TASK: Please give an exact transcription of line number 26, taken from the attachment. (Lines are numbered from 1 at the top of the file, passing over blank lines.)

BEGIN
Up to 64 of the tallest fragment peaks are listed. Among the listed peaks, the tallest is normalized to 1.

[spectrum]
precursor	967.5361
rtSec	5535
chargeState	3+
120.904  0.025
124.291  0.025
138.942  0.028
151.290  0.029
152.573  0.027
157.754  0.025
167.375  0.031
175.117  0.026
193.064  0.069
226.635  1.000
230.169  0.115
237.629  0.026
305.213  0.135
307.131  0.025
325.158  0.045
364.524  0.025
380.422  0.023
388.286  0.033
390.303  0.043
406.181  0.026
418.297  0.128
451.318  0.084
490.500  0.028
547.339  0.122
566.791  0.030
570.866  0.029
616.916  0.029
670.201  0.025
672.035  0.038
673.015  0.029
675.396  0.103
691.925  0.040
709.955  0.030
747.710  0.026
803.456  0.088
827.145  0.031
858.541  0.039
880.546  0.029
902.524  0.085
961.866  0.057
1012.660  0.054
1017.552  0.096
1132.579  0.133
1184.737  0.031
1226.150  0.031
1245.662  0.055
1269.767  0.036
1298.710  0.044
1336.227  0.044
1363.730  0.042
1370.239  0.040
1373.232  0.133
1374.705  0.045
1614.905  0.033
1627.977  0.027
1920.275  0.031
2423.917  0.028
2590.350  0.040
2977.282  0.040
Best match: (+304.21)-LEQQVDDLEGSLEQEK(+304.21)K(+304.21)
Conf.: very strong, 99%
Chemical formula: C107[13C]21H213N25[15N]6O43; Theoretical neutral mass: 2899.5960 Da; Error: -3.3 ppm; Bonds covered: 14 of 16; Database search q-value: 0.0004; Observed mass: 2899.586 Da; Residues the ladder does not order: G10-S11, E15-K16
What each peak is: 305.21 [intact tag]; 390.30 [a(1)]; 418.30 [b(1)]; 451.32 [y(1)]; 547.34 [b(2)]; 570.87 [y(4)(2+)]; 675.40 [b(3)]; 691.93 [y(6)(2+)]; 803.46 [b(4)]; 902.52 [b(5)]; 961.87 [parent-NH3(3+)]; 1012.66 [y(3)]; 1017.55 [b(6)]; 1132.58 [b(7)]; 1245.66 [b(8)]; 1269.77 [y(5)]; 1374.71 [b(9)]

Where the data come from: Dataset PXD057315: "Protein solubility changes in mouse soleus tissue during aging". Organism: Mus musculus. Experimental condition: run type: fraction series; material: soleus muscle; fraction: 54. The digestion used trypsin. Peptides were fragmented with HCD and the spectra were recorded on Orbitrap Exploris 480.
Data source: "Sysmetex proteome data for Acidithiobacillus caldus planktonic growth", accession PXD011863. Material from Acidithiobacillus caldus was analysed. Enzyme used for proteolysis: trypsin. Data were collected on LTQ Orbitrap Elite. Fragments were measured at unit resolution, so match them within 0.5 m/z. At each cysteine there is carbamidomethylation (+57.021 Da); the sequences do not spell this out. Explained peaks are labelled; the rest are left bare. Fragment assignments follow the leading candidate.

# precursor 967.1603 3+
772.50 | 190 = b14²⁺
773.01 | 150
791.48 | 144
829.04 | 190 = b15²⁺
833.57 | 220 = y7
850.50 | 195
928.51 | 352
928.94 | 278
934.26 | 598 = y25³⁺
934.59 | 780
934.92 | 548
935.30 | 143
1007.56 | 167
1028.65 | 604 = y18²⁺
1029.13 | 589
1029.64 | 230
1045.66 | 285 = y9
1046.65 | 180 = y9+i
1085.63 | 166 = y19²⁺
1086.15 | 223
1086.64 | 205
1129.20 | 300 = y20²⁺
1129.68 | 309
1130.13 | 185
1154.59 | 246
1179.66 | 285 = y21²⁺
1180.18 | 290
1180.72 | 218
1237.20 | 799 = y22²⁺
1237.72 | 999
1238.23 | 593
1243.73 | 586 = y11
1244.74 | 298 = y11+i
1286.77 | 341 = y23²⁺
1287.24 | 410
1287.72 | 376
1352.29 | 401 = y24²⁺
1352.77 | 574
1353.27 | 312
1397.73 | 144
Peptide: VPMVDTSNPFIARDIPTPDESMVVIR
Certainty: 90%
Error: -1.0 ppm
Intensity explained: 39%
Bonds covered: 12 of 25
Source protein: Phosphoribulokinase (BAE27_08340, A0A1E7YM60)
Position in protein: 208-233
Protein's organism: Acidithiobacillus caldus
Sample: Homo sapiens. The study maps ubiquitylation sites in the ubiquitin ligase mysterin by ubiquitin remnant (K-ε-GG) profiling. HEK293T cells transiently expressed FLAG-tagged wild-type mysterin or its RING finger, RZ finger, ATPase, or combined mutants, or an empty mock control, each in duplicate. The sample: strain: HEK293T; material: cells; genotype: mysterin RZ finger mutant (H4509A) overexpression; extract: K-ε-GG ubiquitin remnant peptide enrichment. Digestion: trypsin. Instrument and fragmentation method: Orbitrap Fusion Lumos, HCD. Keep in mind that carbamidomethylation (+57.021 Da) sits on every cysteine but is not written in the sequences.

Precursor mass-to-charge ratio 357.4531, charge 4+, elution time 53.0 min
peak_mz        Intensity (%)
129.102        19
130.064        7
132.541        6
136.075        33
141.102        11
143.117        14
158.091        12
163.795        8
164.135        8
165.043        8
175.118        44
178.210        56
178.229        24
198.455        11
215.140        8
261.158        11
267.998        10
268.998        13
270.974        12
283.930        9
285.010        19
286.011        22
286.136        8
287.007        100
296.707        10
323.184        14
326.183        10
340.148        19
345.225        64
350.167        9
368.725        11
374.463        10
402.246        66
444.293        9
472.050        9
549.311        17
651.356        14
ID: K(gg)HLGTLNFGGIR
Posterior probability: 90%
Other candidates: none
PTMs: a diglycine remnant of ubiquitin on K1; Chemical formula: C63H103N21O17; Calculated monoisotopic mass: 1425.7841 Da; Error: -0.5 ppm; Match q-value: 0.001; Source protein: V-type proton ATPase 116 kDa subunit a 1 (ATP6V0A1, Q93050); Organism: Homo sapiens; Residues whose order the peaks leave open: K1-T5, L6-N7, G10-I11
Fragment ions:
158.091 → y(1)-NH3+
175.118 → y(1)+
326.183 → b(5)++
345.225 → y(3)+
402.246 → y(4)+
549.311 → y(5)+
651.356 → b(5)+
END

418.297  0.128